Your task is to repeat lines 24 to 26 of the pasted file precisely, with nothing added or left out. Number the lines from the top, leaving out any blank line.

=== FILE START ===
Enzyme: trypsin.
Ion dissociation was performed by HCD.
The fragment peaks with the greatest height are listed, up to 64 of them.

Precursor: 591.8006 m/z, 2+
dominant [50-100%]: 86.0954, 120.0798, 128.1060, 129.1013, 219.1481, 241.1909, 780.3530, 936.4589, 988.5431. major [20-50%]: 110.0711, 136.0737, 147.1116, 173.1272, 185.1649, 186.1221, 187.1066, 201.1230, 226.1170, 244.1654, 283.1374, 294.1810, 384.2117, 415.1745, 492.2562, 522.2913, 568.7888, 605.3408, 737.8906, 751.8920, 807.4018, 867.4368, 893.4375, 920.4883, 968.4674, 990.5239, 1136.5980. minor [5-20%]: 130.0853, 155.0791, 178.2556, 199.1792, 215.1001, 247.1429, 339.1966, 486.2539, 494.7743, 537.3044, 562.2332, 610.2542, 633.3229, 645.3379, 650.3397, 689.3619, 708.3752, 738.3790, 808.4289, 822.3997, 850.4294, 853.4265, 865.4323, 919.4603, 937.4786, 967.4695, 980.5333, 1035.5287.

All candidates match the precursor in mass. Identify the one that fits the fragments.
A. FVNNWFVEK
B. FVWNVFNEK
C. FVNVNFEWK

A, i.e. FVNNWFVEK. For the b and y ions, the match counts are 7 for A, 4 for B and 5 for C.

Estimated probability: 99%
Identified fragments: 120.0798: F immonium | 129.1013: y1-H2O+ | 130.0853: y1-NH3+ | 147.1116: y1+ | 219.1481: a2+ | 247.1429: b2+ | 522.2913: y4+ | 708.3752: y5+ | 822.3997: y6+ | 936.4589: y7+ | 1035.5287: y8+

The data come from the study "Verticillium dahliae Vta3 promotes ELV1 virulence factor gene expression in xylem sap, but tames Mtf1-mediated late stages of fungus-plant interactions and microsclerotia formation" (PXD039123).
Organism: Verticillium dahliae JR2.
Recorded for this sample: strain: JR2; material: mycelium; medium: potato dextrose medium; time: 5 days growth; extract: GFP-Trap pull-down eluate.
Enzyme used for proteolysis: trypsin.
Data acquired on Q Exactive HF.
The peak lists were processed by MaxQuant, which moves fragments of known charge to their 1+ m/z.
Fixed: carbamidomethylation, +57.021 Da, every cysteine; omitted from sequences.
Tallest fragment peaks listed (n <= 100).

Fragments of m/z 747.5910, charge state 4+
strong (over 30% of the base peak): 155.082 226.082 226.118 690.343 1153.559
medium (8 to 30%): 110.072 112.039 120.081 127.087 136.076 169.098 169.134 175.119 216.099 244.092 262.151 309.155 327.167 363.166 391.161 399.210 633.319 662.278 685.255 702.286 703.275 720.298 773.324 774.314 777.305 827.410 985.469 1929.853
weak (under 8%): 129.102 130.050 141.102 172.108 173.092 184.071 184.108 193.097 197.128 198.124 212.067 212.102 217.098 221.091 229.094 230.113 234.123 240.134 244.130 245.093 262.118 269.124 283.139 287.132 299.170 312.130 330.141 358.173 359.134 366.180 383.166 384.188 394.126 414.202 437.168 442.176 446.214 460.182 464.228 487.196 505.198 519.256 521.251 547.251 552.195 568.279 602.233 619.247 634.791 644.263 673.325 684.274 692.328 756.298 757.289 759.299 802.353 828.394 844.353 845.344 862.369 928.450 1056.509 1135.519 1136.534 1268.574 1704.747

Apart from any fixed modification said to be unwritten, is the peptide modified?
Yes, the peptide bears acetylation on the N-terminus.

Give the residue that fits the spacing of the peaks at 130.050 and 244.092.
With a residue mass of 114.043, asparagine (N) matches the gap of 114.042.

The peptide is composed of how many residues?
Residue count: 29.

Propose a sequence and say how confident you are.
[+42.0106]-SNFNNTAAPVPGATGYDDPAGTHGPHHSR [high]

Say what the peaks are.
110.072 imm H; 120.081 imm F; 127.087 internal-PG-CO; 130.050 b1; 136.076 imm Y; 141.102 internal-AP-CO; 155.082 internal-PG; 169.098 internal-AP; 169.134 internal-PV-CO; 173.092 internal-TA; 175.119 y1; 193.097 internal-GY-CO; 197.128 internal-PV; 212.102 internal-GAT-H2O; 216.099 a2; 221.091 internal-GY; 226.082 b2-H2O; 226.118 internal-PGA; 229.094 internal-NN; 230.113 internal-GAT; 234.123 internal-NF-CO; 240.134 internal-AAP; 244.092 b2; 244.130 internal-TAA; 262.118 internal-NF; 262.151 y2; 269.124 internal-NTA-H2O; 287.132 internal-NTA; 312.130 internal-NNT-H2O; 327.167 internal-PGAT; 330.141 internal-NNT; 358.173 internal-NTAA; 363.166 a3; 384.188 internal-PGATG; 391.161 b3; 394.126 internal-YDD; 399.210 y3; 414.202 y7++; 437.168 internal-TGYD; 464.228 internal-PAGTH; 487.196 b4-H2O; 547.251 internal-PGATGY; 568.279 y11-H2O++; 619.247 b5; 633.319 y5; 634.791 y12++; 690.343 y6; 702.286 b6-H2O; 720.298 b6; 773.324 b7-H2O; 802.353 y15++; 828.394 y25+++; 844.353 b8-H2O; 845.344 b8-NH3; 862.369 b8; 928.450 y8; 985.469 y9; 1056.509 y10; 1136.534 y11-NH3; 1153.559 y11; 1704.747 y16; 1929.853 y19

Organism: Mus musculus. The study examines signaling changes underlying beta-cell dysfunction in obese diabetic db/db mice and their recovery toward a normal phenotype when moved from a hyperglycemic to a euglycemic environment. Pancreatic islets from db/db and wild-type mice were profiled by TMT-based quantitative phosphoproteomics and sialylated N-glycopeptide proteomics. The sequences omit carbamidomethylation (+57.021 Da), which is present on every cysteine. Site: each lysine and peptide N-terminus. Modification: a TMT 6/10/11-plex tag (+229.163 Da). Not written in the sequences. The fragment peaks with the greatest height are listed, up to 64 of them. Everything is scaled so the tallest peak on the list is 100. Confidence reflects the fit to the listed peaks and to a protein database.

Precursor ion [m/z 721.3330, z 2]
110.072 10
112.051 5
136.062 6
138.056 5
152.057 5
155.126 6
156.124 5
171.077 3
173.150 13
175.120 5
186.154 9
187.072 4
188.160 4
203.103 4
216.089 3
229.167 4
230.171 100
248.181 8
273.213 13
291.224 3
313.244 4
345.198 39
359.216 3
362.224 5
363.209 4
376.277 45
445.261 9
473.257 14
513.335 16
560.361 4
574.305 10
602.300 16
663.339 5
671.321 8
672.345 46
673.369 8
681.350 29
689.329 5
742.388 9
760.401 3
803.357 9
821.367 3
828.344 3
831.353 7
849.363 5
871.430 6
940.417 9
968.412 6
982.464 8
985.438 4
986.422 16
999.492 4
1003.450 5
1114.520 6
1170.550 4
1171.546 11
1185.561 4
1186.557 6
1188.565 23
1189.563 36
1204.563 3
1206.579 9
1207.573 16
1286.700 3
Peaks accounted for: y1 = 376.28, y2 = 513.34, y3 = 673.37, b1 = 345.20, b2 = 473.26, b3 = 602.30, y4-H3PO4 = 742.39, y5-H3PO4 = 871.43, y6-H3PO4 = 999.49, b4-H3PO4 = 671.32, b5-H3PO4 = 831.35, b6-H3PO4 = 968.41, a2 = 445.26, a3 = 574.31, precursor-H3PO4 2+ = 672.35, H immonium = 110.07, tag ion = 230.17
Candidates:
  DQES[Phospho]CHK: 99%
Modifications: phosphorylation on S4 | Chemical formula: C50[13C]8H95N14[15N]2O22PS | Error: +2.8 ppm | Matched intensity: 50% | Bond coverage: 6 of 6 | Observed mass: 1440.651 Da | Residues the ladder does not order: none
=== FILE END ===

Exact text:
weak (under 8%): 129.102 130.050 141.102 172.108 173.092 184.071 184.108 193.097 197.128 198.124 212.067 212.102 217.098 221.091 229.094 230.113 234.123 240.134 244.130 245.093 262.118 269.124 283.139 287.132 299.170 312.130 330.141 358.173 359.134 366.180 383.166 384.188 394.126 414.202 437.168 442.176 446.214 460.182 464.228 487.196 505.198 519.256 521.251 547.251 552.195 568.279 602.233 619.247 634.791 644.263 673.325 684.274 692.328 756.298 757.289 759.299 802.353 828.394 844.353 845.344 862.369 928.450 1056.509 1135.519 1136.534 1268.574 1704.747

Apart from any fixed modification said to be unwritten, is the peptide modified?
Yes, the peptide bears acetylation on the N-terminus.